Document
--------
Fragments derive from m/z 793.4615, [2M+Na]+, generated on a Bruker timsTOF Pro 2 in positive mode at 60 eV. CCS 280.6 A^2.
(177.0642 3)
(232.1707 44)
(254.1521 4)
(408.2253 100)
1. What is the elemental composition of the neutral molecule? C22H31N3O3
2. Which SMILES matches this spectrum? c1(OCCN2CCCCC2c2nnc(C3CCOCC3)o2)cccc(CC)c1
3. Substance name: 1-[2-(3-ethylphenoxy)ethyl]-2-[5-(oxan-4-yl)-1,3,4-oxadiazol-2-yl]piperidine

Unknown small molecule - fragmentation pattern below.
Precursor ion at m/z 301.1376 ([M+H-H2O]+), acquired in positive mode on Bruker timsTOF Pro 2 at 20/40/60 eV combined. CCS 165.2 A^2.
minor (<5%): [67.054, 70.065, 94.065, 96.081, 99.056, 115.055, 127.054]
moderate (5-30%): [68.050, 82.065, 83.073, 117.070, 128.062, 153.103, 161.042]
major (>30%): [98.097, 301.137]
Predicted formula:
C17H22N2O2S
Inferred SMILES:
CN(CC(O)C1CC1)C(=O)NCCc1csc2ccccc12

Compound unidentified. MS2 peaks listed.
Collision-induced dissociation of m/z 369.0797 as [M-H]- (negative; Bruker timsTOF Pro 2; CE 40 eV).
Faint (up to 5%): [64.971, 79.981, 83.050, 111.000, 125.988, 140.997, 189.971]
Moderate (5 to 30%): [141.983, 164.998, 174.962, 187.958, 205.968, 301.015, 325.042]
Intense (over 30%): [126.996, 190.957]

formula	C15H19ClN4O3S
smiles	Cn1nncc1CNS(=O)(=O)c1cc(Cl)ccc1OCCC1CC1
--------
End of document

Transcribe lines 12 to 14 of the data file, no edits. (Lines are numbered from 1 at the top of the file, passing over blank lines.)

moderate (5-30%): [68.050, 82.065, 83.073, 117.070, 128.062, 153.103, 161.042]
major (>30%): [98.097, 301.137]
Predicted formula: